A cilium is a hair-like cellular protrusion found in eukaryotic cells. Long segments of microtubules pair to form a framework that gives structure to the cilium. Cilia can be motile or primary (nonmotile) depending on the arrangement of microtubules and accompanying proteins; cells with primary cilia can be found in many places in the human body and serve as sensory cells, such as the highly specialized stereocilia found in the inner ear’s hair cells. Stereocilia are the apical end of hair cells. Hair cells are mechanosensory cells, meaning they respond to mechanical stimuli, which are physical forces such as sound waves. Stereocilia in the inner ear are responsible for two different detecting senses: hearing and balance.
The inner ear contains an organ called the cochlea. The cochlea is a small bone with a cone-shaped body and a spiral tip, resembling a snail shell; the entire structure is hollow. The inner surface of the cochlea is lined with a delicate layer of epithelial (skin) tissue and the entire structure is filled with fluid. This fluid, or perilymph, aids in the transmission of sound, which travels into the ear in waves. Sound waves make their way into the cochlea where the waves’ vibrations disturb stereocilia on hair cells. The hair cells turn the mechanical stimulus into a neural impulse that is sent to the auditory cortex in the temporal lobe of the brain. It has been found that healthy hair cells are capable of amplifying faint sounds by disturbing the perilymph and mechanically activating surrounding stereocilia.
Connected to the cochlea are three fluid-filled tubes called the semicircular canals. The fluid contained in these tubes is referred to as endolymph. The semicircular canals are oriented in such a way that they can detect head movement in any direction. One of the canals detects side-to-side motion, another detects front-to-back motion, and the third detects angular acceleration (tilt or spin). Stereocilia in the semicircular canals detect mechanical forces like those in the cochlea but, rather than sound wave detection, these stereocilia sense changes in endolymph flow. Mechanical stimulus results in transmission of a neural impulse from the hair cell to the cerebellum, an area at the base of the brain responsible for balance, movement, and coordination. Neural input from a change in head orientation lasts approximately 10 seconds into the movement. After this, if no additional change in position occurs, the input is terminated. This is why you do not feel dizzy when turning your head or feel as if you are falling when you lie on a flat surface. In contrast, vertigo is a feeling of constant dizziness that occurs due to problems that impair the function of the stereocilia, endolymph, neural impulse, or a combination of these.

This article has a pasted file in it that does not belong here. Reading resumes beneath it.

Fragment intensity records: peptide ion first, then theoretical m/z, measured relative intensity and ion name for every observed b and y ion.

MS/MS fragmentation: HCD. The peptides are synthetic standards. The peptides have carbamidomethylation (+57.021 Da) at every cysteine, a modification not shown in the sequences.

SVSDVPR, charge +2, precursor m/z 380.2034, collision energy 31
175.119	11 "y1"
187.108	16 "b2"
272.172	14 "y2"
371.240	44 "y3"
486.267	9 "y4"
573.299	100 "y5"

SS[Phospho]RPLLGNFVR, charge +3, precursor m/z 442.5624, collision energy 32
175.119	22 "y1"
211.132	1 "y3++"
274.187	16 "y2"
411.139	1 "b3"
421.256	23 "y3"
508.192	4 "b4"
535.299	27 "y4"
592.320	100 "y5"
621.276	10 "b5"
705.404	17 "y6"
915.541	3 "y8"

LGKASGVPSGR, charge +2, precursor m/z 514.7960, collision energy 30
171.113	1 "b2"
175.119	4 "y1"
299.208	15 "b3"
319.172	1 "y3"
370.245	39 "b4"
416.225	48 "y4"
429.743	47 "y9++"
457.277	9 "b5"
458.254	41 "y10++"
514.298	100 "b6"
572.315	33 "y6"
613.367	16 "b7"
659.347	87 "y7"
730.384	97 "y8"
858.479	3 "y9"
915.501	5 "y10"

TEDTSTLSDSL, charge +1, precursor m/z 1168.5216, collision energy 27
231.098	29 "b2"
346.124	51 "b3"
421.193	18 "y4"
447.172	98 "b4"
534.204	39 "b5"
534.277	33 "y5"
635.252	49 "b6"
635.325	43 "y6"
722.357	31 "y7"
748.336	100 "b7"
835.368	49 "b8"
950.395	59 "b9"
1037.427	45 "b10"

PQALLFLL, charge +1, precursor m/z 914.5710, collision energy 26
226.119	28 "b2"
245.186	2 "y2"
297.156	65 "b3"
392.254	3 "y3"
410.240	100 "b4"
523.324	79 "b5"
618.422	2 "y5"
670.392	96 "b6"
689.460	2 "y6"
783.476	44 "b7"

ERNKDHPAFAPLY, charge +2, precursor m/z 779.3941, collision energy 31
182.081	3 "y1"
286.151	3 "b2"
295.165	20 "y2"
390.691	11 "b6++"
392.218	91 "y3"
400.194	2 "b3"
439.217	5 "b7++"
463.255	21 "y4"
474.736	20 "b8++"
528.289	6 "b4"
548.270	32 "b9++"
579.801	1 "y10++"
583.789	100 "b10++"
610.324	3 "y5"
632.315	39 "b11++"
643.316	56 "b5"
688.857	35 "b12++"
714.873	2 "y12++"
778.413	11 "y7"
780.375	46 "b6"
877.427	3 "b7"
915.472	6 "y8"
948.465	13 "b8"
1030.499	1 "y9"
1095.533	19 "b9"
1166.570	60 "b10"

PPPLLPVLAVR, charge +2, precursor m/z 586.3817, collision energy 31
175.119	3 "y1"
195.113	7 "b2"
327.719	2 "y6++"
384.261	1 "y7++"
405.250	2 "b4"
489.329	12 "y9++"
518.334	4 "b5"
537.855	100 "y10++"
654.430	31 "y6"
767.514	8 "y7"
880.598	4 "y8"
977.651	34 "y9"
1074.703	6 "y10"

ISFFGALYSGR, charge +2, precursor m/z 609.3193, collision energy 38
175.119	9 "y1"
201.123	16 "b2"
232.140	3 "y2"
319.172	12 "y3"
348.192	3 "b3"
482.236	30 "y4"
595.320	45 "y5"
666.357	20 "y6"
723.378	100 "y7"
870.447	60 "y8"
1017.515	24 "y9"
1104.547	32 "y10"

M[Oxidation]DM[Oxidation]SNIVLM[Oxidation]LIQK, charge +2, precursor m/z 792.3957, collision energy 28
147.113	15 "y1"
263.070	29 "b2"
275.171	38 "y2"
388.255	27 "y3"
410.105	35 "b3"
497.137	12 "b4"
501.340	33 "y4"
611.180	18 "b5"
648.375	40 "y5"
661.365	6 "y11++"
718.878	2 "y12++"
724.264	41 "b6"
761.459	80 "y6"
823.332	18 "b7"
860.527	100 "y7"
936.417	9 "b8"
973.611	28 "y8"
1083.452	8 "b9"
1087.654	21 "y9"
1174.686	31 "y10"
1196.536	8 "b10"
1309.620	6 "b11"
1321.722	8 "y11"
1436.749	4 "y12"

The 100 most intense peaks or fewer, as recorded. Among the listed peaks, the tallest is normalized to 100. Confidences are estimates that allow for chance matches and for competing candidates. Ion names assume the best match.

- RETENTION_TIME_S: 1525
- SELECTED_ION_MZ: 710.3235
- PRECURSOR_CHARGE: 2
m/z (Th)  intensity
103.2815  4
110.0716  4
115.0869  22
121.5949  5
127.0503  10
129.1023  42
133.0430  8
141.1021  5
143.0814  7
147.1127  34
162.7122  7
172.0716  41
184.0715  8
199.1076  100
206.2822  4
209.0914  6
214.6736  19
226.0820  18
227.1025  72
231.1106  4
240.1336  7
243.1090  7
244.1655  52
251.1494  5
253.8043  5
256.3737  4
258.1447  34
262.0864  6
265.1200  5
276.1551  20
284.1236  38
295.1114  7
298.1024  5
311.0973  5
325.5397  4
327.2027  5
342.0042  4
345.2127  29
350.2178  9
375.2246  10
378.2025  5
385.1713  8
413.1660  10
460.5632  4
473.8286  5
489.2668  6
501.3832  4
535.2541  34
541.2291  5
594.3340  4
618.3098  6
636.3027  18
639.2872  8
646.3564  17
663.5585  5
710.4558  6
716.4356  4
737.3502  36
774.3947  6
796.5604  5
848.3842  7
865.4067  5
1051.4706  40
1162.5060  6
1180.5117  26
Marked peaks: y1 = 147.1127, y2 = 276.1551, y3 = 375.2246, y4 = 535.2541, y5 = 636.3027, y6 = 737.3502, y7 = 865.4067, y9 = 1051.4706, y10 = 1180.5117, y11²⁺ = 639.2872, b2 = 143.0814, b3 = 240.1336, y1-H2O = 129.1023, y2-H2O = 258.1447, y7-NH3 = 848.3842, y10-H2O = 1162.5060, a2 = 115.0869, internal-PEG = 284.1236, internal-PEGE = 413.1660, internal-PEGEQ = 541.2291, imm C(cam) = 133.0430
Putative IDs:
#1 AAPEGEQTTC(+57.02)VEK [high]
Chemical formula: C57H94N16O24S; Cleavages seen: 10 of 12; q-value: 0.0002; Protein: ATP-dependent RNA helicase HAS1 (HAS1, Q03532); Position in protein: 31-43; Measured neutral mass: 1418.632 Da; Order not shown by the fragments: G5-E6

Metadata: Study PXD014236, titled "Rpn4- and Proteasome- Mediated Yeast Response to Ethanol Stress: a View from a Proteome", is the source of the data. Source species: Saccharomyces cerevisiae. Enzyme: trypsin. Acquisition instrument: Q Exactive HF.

Stereocilia are incredibly fragile portion of the hair cells and can be easily damaged by exceptionally loud noise, illness, toxins, aging, or head trauma. Damaged or destroyed stereocilia are incapable of regeneration, so any hearing loss associated with stereocilia injury is permanent. This sensorineural hearing loss begins with the inability to hear faint noises and progresses as the level of damage increases. It is estimated that the number of Americans with any type of hearing loss has doubled since 1970. In fact, hearing loss due to environmental noise is such a prevalent occurrence that the U.S. Environmental Protection Agency passed the Noise Control Act of 1972 as a means of protecting U.S. citizens from hazardous levels of urban noise.
See also: Age-Related Hearing Loss; Auditory System; Cochlea; Semicircular Canals; Vestibular System; Vestibulocochlear Nerve
American Speech-Language-Hearing Society. (2016). How we hear. Retrieved from http://www.asha.org/public/hearing/How-We-Hear/
Ciliopathy Alliance. (2014). Structure and function of cilia: What are cilia? Retrieved from http://www.ciliopathyalliance.org/cilia/structure-and-function-of-cilia.html
Martin, Laura J. (2014). Hearing and the cochlea. Medline Plus. Retrieved from https://www.nlm.nih.gov/medlineplus/ency/anatomyvideos/000063.htm
Noise Control Act of 1972, 42 U.S.C. 4901 to 4918. (1972). Retrieved from http://www.gsa.gov/graphics/pbs/Noise_Control_Act_of_1972.pdf